Minute 771: Engineer’s Plans

“Who’s preparing you for the big move?” Rabbi Gold asked his young congregant. “Getting married is no small matter.”

“I’ve been learning the halachos with Rabbi Fischer and we’ve almost completed the pertinent sections of Shulchan Aruch. I’m almost ready,” the chassan said confidently.

“That’s a very important component of your preparation, but you’re building a skyscraper and it needs more than a foundation to stand the test of time,” Rabbi Gold said.

“Skyscraper?” the chassan asked.

“You’re about to embark on building a most important structure,” the Rabbi explained. “It’s called a bayis ne’eman b’Yisrael. It’s meant to last an eternity, so you’ll need to put in a lot of wisdom to make it last.”

Designing a building is a big task. The key to successful planning is to ensure the final product achieves the quality and endurance desired at the outset. A taller edifice needs a more solid foundation than a smaller structure. Materials used in a colder climate must provide more insulation while those for warmer climates should have elements that will provide a cool environment. To insure that the final product will properly serve its purpose, planners hire an engineer to designate which materials should be incorporated in the construction to enhance the design of style and space drawn by the architect. A big structure that’s meant to last for decades must be built with the best components. The engineers must be experts and one should expect them to spend a lot of time finalizing the plans.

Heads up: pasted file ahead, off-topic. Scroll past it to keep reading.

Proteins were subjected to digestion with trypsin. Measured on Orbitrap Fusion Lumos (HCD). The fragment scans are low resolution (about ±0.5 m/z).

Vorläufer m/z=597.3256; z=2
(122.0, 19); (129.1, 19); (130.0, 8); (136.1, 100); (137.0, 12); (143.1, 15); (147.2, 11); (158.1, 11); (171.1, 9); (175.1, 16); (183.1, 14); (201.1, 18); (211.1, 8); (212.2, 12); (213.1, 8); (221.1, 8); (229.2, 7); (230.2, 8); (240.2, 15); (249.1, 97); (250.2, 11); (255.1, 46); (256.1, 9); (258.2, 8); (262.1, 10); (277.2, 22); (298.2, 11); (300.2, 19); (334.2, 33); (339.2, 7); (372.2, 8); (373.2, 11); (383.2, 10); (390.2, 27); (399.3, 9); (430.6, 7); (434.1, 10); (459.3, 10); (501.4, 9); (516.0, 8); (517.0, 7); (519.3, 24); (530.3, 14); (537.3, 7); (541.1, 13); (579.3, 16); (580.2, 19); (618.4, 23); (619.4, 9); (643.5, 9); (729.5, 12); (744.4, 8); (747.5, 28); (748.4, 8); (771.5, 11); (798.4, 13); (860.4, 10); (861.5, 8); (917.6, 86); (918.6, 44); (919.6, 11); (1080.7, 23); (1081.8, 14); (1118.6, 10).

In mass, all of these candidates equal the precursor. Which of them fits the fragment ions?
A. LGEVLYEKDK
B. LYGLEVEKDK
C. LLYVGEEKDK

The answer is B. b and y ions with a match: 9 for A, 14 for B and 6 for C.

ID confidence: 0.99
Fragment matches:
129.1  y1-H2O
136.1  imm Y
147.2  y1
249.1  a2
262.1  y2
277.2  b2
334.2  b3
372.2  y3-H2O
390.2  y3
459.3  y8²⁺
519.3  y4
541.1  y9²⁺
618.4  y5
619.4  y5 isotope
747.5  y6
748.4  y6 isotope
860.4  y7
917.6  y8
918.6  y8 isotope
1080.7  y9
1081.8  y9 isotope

A person preparing to wed must learn all the aspects of building a peaceful, successful home from experts in the field — competent teachers — who can engineer the plans to success.

One More Second: Another Thought for the Day

…we can easily see why it’s wrong to steal or lie or cheat. This comprehension should make for obedience, yet we still have a problem with these natural laws of reason because they interfere with our desire to make a dollar. We are afraid that if we are perfectly, scrupulously, unfailingly honest and fair, we’ll go bankrupt in no time. Piety, we decide, is not good business. This is where the drive for money takes us. (Rabbi Yaakov Hillel, Ascending the Path, p. 393)


Rabbi Raymond Beyda serves in the Sephardic Community in Brooklyn, N.Y. He is author of the book 1 Minute With Yourself: A Minute a Day to Self-Improvement, Sephardic Press, 2008.